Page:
Moe’s offers several different kinds and heat levels of homemade salsa, and they were all great. 

And, to top it off,  they’re very generous with their chips, their guac is good, and they have a wonderful proprietary peach vanilla soda. 

Just what I needed for a long drive home from Florida. 

Meat-Free Monday: Favorite Plant-Based Snacks

First, a reminder: I love in rural Mississippi,  30 miles from the nearest Wal-Mart, 40 miles from the nearest good sized grocery store,  and a good two hour drive from the nearest Whole Foods.

So the snack foods here are the kind off things you can find in small town groceries,  and even gas stations.

They aren’t all health foods,  and none of them are as good for you as medjool dates or raw cashews.

But they are yummy and widely available:

  • Cracker Jack. Yes,  the American classic is plant-based!
  • Boom Chicka Pop popcorn (some varieties have dairy,  so check the label)
  • Most original flavor potato chips
  •  Most “standard” bbq chips. However,  honey bbq, sweet bbq,spicy bbq, etc. almost all add whey. 
  • Unflavored nuts and seeds
  • Oreos and most knockoffs, although I don’t buy the chocolate ones because their cocoa is most likely produced with forced child (literal slavery) labor in the Ivory Coast. 
  • Tortilla chips usually are
  • Hard candy usually is 

Now, most of this list is stuff we should all limit our exposure to, but if you’re at a picnic, or stopping a middle of nowhere had station for a snack on a long road trip, our just find yourself in a small southern town craving junk food, you at least know where to start.

Planning a Disney Trip: Vegan Options


So we’re planning a trip to Disney World in Florida, one my wife has almost entirely paid for via clever use of credit card reward points programs.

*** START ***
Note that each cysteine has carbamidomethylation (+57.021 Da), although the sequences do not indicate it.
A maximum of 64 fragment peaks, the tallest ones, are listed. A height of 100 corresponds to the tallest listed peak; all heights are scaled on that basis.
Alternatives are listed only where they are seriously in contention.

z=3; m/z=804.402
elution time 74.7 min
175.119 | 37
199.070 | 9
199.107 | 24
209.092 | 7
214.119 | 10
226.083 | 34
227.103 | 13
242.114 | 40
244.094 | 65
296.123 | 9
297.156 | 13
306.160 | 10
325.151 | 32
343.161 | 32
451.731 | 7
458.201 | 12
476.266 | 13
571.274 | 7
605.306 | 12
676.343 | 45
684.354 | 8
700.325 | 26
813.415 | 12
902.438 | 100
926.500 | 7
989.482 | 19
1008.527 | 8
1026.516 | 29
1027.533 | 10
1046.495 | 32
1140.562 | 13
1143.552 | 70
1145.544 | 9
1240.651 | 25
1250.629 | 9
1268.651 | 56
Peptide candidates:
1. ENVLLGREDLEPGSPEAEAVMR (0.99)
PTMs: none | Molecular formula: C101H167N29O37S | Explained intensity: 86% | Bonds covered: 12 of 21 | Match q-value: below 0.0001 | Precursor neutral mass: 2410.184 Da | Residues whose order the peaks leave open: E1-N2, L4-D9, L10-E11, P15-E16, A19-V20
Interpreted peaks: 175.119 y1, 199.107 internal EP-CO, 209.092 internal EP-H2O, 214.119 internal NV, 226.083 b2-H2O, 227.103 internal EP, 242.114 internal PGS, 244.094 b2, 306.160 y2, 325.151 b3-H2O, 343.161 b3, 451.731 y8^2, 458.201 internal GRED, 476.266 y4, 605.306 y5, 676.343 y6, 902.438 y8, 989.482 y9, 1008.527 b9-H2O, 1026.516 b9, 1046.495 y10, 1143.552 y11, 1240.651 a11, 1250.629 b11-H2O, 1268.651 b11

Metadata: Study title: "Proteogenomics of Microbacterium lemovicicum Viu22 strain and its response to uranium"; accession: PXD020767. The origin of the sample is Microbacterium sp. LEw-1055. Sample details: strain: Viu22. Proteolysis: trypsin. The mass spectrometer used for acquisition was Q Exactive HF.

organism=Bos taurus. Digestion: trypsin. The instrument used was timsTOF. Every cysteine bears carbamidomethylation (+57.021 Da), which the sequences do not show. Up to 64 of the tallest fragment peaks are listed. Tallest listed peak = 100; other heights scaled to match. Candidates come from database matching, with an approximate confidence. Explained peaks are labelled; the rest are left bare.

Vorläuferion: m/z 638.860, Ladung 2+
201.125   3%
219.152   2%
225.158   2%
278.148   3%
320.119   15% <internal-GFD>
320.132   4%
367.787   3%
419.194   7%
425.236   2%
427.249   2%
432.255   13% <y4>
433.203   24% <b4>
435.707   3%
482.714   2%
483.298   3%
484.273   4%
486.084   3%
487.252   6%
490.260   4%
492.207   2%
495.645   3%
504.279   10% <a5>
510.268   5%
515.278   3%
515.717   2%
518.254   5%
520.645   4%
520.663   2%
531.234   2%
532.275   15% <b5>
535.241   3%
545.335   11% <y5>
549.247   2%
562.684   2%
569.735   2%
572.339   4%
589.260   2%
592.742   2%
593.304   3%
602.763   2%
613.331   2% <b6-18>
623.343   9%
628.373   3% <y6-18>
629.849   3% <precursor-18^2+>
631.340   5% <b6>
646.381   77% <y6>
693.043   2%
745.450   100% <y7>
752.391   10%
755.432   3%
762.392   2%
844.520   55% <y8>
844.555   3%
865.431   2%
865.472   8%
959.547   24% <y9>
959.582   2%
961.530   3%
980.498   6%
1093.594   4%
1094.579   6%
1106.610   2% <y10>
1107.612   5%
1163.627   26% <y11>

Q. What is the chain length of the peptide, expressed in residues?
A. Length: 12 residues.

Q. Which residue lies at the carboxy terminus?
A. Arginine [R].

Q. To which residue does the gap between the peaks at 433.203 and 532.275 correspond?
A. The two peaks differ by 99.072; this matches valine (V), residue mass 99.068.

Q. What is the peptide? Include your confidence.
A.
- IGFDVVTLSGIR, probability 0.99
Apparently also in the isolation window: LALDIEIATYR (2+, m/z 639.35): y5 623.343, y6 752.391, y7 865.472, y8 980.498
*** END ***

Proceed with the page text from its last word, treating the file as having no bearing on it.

So in addition to buying  new walking shoes and training for the many miles we will walk each day,  we’ve been researching just how I’m going to find something to eat. 

Fortunately, “The happiest place on earth” generally knows how to take care of vegans (And anyone with dietary restrictions,  whether they’re religious, allergies,  our whatever).

I’ll go through park by park in a later post, but today I’ll start with a few universals.

Disclaimer:  I’m still planning my trip,  so all this info is second-hand. 

  • popcorn (it’s not real butter) 
  • pretzels 
  • Anything made with Gardien Chick’n
  • Sorbets
  • Dole pineapple whips
  • Most of the quick serve places have at least something you can eat
  • Use the Disney app to check the menus ahead of time

Any nice sit down restaurant or buffet IF you tell them when you make your reservations and again when you get there

Basically, any place that takes reservations will take care of you if you ask. You should ask in advance if you can,  but I’ve read several accounts of vegans having good experiences even without calling ahead. 

Sources:

The Disney World app. Seriously. 

PETA has a good info page on Disney vegan options. (regardless of some of their questionable actions over the years).

The Vegan Disney World blog is also great. 

Meat-Free Monday: Simpler Food

(Video warning: harsh language)

Well, one good thing about going vegan, is that I am immune from the worst of it: pink slime, McNuggets, whatever’s in hot dogs. I get a bit queasy thinking about how many of those I ate over the course of the last 40 years.

But I’m sure I’m still taking in a lot of frankenfood. I never knew that about orange juice.

So I’m working to make some gradual changes in a more “whole foodsy” direction.

  • Eating oatmeal for breakfast more often
  • (As opposed to peanut butter and bagels, or prepared cereals)